The rules below are an exact copy of the rules as found on the Australian Rogaining Association website. The only difference between the rules below and the ARA rules is that sections relevant to the information on this website's Home page have been highlighted in red and made bold.
Australian Rogaining Association Technical Regulations
Rogaining is an amateur sport to be enjoyed by social and competitive participants and event organisers. These technical regulations have been drafted with simplicity and enjoyment as primary guides and govern the conduct of all rogaining events organised by any rogaining association affiliated with the Australian Rogaining Association (ARA). The regulations are composed of four parts as follows:
- Preamble (shown below)
- Competition Rules (shown below)
- Technical Standards (not shown below)
- Australian Championship Requirements (not shown below)
P1. The Preamble, the Competition Rules and the Technical Standards apply to all state championship rogaines as well as the Australian Championships. The Australian Championship Requirements apply to that event only.
P2. State Associations may adjust the technical regulations for specific minor (ie non-championship) events, where they consider this appropriate, by decision of their association management committee. They may also adjust the technical regulations for a specific state championship event where there are compelling reasons to do so. Any adjustment proposed for an Australian Championship rogaine requires the written approval of the ARA executive, acting on the advice of the ARA Technical Subcommittee.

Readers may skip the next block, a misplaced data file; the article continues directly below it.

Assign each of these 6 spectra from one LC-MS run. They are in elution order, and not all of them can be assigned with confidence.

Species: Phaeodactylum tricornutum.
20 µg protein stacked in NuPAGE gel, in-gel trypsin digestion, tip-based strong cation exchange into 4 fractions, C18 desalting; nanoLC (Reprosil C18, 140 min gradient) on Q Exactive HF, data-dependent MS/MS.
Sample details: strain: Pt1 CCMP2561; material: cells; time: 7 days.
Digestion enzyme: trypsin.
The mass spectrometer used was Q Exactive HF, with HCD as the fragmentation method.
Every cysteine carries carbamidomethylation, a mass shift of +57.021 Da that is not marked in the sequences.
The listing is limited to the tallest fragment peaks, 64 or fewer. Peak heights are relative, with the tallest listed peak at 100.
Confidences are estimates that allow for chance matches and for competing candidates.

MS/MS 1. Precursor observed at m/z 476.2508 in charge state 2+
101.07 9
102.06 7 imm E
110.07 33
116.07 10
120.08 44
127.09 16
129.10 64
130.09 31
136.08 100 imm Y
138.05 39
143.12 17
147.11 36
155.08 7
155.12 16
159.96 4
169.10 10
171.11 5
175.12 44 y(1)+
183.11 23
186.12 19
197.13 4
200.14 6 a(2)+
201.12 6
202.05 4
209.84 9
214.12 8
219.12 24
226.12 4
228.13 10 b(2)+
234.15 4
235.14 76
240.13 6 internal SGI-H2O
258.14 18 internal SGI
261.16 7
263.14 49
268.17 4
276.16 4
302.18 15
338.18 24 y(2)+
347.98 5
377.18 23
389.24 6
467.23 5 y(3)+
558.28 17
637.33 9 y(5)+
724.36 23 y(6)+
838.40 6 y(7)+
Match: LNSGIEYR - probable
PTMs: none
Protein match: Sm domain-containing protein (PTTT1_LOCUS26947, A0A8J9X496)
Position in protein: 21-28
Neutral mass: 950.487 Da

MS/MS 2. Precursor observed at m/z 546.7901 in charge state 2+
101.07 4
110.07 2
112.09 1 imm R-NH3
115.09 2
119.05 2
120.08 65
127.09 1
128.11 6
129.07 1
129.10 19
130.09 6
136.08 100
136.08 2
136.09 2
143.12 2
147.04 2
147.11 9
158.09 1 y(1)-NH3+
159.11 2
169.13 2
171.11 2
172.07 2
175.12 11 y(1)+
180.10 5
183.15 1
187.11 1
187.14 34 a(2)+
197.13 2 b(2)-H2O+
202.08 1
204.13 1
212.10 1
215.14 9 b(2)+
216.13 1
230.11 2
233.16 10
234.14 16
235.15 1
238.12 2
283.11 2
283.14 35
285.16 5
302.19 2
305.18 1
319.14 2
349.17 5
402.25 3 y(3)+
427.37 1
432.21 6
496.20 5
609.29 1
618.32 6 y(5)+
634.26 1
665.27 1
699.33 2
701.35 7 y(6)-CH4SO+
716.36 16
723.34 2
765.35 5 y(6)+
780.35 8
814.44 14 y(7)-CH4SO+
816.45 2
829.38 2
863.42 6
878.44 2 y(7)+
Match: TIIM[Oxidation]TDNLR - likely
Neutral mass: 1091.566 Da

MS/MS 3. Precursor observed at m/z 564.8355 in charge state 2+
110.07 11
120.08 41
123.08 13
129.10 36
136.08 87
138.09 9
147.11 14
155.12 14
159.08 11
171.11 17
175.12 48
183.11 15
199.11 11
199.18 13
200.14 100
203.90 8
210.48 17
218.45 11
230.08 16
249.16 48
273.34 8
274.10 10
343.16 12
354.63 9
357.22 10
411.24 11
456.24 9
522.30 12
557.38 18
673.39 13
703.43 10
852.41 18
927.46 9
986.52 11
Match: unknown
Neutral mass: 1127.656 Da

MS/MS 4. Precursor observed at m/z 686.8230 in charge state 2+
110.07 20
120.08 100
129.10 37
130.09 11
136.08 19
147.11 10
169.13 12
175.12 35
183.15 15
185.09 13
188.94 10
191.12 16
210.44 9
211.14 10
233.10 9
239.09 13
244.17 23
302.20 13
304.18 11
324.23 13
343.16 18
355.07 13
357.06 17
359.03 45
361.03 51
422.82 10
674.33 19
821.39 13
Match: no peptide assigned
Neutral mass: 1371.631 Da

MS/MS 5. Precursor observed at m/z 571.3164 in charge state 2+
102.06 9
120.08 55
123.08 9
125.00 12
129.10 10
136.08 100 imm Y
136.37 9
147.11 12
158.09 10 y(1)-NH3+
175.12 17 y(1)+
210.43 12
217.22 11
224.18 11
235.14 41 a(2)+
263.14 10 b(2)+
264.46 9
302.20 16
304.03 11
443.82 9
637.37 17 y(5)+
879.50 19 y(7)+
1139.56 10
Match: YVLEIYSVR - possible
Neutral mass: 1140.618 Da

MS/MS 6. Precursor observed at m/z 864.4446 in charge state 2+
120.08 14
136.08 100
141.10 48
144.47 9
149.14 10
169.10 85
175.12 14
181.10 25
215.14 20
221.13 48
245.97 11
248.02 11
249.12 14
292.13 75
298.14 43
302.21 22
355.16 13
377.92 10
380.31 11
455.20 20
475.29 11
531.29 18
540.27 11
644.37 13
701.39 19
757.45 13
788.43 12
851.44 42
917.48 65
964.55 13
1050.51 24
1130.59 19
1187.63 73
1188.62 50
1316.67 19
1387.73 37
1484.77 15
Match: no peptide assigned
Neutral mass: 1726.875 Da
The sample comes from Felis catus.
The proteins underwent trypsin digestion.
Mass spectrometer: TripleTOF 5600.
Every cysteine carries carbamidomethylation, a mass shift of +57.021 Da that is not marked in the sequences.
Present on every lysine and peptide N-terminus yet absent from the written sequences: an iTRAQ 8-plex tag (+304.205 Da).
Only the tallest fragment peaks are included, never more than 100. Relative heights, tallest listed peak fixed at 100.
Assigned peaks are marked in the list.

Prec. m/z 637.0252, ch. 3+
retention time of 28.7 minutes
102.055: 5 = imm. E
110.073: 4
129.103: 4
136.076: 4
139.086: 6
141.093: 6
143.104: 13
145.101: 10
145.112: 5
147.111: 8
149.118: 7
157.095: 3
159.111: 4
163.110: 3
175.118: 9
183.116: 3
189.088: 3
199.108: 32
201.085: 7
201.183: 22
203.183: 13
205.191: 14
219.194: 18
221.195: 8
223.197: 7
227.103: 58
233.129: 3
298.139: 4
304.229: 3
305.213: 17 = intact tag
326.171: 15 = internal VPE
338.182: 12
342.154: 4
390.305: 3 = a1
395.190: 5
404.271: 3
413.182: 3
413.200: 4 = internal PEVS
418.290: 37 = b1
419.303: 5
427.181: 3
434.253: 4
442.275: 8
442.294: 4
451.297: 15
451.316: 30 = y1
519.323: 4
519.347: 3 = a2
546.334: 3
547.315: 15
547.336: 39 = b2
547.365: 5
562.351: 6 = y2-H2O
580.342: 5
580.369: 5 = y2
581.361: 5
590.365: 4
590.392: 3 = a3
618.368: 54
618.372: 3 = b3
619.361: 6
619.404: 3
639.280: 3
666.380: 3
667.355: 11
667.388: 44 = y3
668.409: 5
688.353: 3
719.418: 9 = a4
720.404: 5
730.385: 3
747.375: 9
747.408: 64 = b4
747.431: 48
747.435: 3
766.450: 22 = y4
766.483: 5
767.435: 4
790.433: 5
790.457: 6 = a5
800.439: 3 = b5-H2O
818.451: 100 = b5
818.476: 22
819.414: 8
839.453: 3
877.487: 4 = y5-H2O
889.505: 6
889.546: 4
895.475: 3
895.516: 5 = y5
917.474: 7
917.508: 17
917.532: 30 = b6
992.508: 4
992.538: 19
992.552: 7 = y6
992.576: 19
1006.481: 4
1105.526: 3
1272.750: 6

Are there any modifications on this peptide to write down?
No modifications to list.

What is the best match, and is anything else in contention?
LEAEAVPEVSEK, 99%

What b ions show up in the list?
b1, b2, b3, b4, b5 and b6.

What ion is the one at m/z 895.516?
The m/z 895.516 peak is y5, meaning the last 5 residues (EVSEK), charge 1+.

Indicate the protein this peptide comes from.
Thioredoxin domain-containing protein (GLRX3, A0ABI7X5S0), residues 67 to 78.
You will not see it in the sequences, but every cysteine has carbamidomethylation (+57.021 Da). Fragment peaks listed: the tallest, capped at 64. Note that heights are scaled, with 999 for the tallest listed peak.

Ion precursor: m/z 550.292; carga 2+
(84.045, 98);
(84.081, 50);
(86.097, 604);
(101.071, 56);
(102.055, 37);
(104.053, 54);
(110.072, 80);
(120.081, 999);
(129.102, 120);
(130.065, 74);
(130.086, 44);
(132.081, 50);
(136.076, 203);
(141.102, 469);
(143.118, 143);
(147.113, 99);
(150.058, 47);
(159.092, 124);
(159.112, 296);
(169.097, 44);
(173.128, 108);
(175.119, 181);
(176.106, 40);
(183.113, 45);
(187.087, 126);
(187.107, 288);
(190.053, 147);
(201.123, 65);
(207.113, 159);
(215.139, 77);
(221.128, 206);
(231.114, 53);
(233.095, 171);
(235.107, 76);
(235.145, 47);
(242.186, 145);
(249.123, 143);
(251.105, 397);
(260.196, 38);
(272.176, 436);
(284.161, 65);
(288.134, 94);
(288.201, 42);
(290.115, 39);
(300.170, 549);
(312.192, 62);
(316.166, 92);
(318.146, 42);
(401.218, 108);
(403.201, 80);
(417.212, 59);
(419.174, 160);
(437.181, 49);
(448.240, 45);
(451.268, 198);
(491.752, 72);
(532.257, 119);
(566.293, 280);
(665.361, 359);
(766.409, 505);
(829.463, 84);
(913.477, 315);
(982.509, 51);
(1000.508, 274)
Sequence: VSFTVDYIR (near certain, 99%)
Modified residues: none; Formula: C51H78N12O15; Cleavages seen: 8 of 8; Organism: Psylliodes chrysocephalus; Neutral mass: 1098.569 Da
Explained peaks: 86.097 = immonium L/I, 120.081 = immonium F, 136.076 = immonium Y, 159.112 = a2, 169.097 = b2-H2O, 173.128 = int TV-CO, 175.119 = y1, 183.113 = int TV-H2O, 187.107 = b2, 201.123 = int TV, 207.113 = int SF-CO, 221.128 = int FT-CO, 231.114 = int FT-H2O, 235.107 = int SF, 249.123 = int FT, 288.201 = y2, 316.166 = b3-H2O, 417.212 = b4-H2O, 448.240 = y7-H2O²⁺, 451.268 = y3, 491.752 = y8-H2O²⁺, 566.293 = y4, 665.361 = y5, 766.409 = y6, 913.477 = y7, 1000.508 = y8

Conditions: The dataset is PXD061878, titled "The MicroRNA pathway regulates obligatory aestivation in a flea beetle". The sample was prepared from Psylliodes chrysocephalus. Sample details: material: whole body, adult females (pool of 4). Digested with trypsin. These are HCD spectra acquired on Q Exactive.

P3. The Technical Standards set out the minimum requirements for championship rogaines. Improvements beyond these minimum standards are encouraged. In this context the ARA reaffirms as policy the "Guidelines for Organisers" published in the latest edition of the manual "Organizing a Rogaine" published by the International Rogaining Federation. The ARA recommends the techniques described in that manual except where they are superseded by these Technical Regulations.
P4. The ARA supports the policy promulgated by the Australian Sports Commission (ASC) on the prohibition on the use of performance enhancing substances by participants in sport.
P5. In interpretation and use of these technical regulations, participants, organisers, committees and jury panel members shall at all times be guided by a sense of fair play.
P6. Apart from the event specific adjustments set out in P2. above, these technical regulations can only be altered by decision of the ARA Council.
P7. For the majority of participants, rogaining is a social and recreational activity. The purpose of these regulations is to introduce a standard based on wide experience that will enhance the sport in general and allow for a competitive element to the sport that is based on fairness. Many of the competition rules relate to safety and etiquette on which the reputation of rogaining with government and landowners is founded and which, if contravened, will threaten the survival of the sport. Organisers must pay particular attention to ensuring that all participants in an event, irrespective of their competitive status, are aware of the importance of abiding by the regulations on which the sport’s reputation depends. In particular competition rules; R1, R2, R5, R9, R10, R11, R12, R13, R14, R15, R18, R19, R20, R21, R22 & R29 are fundamental to the continued survival of the sport. Participants who contravene these rules may be banned from future rogaines.